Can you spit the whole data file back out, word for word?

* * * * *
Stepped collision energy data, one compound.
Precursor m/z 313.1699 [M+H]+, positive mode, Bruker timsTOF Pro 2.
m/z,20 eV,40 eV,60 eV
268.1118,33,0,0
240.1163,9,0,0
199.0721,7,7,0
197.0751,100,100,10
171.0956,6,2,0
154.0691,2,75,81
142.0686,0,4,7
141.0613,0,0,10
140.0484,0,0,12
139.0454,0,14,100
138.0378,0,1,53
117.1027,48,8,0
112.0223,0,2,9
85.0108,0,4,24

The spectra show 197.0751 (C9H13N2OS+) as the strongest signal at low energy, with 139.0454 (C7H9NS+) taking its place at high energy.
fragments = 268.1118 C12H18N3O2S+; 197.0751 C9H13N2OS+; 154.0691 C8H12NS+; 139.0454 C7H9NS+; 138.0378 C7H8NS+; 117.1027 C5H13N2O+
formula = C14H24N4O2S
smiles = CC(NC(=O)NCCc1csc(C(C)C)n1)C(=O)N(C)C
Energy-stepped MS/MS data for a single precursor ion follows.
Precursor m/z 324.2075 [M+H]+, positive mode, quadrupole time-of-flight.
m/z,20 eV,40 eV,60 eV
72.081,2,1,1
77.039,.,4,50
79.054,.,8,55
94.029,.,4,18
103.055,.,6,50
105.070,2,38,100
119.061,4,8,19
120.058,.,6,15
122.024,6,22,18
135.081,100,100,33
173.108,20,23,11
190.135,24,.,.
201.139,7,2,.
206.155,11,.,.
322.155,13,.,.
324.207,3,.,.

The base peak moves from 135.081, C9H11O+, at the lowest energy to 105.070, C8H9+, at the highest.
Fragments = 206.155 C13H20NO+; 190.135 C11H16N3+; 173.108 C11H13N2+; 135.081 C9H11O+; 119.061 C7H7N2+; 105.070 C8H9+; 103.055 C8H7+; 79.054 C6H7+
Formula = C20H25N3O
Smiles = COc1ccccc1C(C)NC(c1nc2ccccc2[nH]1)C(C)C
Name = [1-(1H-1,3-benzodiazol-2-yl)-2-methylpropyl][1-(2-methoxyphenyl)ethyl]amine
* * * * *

Stepped collision energy data, one compound.
Precursor m/z 313.1699 [M+H]+, positive mode, Bruker timsTOF Pro 2.
m/z,20 eV,40 eV,60 eV
268.1118,33,0,0
240.1163,9,0,0
199.0721,7,7,0
197.0751,100,100,10
171.0956,6,2,0
154.0691,2,75,81
142.0686,0,4,7
141.0613,0,0,10
140.0484,0,0,12
139.0454,0,14,100
138.0378,0,1,53
117.1027,48,8,0
112.0223,0,2,9
85.0108,0,4,24

The spectra show 197.0751 (C9H13N2OS+) as the strongest signal at low energy, with 139.0454 (C7H9NS+) taking its place at high energy.
fragments = 268.1118 C12H18N3O2S+; 197.0751 C9H13N2OS+; 154.0691 C8H12NS+; 139.0454 C7H9NS+; 138.0378 C7H8NS+; 117.1027 C5H13N2O+
formula = C14H24N4O2S
smiles = CC(NC(=O)NCCc1csc(C(C)C)n1)C(=O)N(C)C
Energy-stepped MS/MS data for a single precursor ion follows.
Precursor m/z 324.2075 [M+H]+, positive mode, quadrupole time-of-flight.
m/z,20 eV,40 eV,60 eV
72.081,2,1,1
77.039,.,4,50
79.054,.,8,55
94.029,.,4,18
103.055,.,6,50
105.070,2,38,100
119.061,4,8,19
120.058,.,6,15
122.024,6,22,18
135.081,100,100,33
173.108,20,23,11
190.135,24,.,.
201.139,7,2,.
206.155,11,.,.
322.155,13,.,.
324.207,3,.,.

The base peak moves from 135.081, C9H11O+, at the lowest energy to 105.070, C8H9+, at the highest.
Fragments = 206.155 C13H20NO+; 190.135 C11H16N3+; 173.108 C11H13N2+; 135.081 C9H11O+; 119.061 C7H7N2+; 105.070 C8H9+; 103.055 C8H7+; 79.054 C6H7+
Formula = C20H25N3O
Smiles = COc1ccccc1C(C)NC(c1nc2ccccc2[nH]1)C(C)C
Name = [1-(1H-1,3-benzodiazol-2-yl)-2-methylpropyl][1-(2-methoxyphenyl)ethyl]amine